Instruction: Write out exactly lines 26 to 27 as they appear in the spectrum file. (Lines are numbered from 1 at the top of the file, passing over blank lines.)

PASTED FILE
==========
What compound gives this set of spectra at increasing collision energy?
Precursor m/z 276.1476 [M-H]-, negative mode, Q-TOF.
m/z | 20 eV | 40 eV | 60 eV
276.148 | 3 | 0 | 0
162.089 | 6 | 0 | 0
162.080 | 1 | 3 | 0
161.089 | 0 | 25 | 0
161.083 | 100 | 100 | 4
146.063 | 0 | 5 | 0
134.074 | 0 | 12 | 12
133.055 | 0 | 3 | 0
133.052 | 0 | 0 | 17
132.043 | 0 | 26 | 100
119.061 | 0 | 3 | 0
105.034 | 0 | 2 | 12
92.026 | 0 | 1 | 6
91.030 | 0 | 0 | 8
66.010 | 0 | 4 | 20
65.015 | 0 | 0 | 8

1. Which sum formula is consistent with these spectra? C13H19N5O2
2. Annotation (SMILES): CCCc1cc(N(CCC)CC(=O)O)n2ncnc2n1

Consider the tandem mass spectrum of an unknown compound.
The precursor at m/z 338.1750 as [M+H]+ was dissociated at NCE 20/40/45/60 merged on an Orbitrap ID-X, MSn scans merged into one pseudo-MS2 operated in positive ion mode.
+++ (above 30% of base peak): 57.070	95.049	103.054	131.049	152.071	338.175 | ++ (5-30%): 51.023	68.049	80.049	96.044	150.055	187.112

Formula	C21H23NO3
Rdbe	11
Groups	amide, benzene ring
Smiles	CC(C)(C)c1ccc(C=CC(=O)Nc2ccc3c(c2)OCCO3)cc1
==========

Rdbe	11
Groups	amide, benzene ring